And They Are Off

As I sit here, my 108 AP World History students are taking The Exam. After 34 weeks, 40 chapters, multiple essays, hours and hours of prep, nine after school and spring break review sessions, practice exams, dozens of readings, and too many lectures, it all comes down to a three and a half hour exam.

In some ways, I feel like an old-time expectant father, pacing in the hallway. I have done all I can, I sat with those who showed up for their morning classes, joked around with them, trying to lighten the mood. I answered last minute frantic questions all the way up to the time they entered the rooms to take the exam. Most worked hard for this and they deserve to do well. Now I sit in the library, then my office, waiting.

For me, here’s the scary part: what if I didn’t emphasize the right topics? 10,000 years of history. There is no way I can hit every relevant topic, explore every comparison. It all comes down to 70 multiple choice questions and three essays. Most of what we discussed will not be on the test. We, technically, are not judged by pass rates, but we all want high ones.

Doesn’t matter at this point. They are already almost done with the multiple choice section.

This has been an amazing teaching year. 10,000 years in 34 weeks is impressive. I have never been so intellectually stimulated, between having a majority of the students genuinely interested in the content and learning much of the earlier history (my historical emphasis has been on last three hundred years, anything before that is totally Euro-centric).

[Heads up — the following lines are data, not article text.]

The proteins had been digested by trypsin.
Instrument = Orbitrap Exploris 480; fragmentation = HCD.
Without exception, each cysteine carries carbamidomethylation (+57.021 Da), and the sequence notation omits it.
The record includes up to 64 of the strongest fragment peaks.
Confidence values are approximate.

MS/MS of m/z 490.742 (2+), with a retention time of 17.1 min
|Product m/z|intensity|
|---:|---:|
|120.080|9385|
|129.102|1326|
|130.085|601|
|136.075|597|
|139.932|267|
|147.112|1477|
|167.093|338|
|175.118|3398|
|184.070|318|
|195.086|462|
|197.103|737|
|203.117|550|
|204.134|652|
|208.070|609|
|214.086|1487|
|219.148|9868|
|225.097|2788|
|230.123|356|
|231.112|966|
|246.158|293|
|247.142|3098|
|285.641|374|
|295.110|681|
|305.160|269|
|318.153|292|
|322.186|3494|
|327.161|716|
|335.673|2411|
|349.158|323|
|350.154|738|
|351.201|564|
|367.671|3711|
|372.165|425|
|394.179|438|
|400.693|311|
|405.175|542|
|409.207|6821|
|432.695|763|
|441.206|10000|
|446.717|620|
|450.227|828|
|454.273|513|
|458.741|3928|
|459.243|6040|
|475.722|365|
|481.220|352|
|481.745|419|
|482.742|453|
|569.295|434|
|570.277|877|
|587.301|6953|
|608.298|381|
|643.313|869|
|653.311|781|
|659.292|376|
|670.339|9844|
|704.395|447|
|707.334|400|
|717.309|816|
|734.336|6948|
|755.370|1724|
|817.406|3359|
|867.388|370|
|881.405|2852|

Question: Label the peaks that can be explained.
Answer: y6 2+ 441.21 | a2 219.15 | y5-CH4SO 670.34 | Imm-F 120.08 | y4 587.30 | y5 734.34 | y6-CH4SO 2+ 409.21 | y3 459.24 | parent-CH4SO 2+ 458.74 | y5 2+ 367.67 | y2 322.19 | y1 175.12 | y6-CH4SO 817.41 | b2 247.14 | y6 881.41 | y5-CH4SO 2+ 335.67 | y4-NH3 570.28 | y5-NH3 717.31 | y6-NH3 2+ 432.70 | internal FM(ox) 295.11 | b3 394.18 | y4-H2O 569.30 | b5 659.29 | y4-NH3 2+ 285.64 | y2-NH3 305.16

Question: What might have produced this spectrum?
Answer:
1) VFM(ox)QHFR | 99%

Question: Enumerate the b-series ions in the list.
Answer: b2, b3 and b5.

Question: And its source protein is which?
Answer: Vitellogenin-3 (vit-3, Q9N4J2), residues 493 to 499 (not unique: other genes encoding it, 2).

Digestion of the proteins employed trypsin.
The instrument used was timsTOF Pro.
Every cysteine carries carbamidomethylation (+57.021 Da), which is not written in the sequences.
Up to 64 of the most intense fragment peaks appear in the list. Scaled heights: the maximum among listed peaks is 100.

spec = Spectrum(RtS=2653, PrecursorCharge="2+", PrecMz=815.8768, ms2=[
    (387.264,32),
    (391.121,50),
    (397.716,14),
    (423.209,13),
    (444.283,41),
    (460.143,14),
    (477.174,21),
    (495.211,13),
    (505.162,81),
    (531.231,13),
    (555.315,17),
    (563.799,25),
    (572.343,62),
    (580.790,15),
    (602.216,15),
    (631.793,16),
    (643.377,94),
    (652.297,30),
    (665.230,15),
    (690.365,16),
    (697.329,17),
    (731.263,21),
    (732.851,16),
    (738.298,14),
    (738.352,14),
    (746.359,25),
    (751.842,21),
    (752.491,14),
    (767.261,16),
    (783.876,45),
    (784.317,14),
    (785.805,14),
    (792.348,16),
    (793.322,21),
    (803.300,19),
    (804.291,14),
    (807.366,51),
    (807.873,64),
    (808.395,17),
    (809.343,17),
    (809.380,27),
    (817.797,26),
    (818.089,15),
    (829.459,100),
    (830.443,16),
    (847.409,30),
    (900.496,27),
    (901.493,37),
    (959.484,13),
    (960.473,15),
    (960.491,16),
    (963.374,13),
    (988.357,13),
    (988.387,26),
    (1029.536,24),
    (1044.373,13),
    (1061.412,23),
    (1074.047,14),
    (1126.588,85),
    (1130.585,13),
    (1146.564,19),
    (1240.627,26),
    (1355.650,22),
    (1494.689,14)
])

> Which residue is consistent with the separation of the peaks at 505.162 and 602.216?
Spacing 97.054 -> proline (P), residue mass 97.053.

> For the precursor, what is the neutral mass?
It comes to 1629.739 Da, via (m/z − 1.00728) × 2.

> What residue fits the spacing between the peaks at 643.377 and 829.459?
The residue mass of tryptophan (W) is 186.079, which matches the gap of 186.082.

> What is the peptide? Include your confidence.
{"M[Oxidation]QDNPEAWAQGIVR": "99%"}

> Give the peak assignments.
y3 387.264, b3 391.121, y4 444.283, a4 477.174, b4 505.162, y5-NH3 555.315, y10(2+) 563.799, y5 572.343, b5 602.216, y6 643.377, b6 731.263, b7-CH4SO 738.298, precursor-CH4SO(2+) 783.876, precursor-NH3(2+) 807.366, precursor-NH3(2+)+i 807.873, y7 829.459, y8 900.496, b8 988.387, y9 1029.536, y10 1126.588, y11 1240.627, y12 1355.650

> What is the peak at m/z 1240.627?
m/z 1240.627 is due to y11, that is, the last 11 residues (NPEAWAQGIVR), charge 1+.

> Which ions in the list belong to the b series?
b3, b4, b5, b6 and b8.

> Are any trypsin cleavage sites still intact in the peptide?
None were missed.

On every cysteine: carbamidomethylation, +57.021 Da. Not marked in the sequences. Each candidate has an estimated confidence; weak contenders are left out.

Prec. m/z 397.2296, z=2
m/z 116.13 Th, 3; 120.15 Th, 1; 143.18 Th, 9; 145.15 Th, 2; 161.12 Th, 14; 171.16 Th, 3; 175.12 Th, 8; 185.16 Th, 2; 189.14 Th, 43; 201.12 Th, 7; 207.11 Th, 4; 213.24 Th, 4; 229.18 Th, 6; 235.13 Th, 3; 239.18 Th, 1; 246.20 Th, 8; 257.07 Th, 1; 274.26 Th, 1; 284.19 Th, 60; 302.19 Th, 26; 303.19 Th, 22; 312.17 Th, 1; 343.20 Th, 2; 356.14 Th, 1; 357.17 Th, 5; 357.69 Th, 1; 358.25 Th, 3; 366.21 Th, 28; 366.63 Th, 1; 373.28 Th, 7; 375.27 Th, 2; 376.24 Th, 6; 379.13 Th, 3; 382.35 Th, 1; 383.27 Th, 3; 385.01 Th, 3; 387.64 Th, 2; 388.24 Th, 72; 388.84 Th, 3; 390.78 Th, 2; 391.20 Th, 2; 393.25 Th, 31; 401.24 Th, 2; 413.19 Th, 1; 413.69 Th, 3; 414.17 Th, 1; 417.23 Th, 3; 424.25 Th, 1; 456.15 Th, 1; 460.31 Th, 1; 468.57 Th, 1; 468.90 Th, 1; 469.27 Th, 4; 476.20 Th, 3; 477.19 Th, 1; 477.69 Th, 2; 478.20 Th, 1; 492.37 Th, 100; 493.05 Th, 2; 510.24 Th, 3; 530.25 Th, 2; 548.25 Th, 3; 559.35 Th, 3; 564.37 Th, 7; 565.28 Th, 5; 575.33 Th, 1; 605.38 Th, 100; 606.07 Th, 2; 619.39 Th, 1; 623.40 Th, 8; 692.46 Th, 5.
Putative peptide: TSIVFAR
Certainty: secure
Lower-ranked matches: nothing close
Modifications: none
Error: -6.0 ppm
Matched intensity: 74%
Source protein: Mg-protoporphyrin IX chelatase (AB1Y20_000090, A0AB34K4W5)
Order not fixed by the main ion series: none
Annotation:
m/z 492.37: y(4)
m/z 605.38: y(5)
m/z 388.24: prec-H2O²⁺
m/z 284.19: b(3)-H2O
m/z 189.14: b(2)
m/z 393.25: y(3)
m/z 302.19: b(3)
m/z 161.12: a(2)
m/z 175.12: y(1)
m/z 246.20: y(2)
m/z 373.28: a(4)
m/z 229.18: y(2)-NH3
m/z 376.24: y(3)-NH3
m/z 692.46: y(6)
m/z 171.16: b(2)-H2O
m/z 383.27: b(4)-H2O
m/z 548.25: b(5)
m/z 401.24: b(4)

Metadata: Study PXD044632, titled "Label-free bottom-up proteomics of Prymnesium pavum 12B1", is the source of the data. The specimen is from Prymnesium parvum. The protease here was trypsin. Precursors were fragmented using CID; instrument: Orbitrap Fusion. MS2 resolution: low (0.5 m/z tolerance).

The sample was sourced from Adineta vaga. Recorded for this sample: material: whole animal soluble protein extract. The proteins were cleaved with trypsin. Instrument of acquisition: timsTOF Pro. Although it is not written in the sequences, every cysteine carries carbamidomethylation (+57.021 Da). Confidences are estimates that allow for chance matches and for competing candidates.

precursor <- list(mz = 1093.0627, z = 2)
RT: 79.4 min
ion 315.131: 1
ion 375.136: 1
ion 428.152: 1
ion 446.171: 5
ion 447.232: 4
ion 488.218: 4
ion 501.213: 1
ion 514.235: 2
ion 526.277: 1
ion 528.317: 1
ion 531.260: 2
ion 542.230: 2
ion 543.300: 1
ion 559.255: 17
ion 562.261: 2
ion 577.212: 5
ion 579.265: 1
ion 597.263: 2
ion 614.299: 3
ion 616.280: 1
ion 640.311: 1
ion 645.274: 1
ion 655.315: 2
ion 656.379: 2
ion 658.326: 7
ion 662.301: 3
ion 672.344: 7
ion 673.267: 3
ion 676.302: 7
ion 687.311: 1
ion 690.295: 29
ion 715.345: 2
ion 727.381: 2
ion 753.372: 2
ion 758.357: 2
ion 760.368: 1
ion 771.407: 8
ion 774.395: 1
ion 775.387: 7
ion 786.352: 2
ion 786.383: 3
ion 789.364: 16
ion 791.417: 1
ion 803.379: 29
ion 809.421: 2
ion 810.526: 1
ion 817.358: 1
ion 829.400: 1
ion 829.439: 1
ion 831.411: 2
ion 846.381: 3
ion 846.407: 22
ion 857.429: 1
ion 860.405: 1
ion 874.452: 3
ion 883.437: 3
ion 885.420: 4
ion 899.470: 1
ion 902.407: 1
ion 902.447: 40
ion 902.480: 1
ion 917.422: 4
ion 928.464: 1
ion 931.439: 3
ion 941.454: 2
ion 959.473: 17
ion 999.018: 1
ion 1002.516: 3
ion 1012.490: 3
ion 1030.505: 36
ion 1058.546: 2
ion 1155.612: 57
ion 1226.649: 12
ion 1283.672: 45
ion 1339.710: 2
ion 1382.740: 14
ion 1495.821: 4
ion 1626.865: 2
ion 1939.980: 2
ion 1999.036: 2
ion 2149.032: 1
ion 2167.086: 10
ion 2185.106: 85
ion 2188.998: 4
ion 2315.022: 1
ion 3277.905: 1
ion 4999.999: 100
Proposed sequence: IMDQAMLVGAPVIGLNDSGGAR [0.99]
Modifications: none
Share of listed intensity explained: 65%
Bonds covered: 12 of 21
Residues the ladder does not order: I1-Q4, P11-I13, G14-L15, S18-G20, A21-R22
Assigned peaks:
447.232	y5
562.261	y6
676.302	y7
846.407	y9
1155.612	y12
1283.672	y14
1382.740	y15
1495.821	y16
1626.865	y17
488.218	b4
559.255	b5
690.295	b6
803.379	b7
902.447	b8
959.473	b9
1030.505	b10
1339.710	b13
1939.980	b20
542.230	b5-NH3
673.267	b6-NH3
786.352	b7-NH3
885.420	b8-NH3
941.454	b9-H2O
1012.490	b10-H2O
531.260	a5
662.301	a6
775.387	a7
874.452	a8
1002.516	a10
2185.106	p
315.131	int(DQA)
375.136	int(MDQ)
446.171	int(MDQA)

Now it wasn’t always so rosy. 10,000 years in 34 weeks is a tremendous burden. Another teacher described it to me as a forced march. We could never stop and explore a topic in any real depth – I did very few projects, barely used the Internet (other then my Moodle portal), and was always being buried by paper.

Next year will be even better. Another teacher is taking one of the three sections (down from four) and we will closely collaborate on lesson development – strengthening the curriculum.

Better take a few weeks off first.

3 thoughts on “And They Are Off”

  1. 10,000 years in 34 weeks?! I though I had a hard time with Native American regions through the events leading up to the Civil War. I won’t complain anymore….I’m simply not worthy. I hope your students do a great job.


  2. Friday AM my kids took the APUSH exam. What a nerve-wracking experience! I hope your students did well on the exam– we can do all we can to prepare them, but when it comes right down to it, it’s a mix of luck and of the students’ drive to succeed.

    I find myself already planning for next year— how neurotic is that?

    Best wishes to you, and congratulations for getting through!


  3. I can definitely identify with this post. I teach American History, and I know how impossible it is to teach a period of just a few hundred years in nine months. World History? Yikes! I’m also an AP American Government teacher, and my kids took their test last Tuesday. What the last commenter said is exactly right: “it’s a mix of luck and of the students’ drive to succeed.” But it’s hard not to judge yourself by the results of that test. Last year, my kids did quite well, so I was pretty proud of myself. That was a group of very good students, though, and I’m still not sure about the group I had this year. I just hope I don’t end up having to eat a little humble pie.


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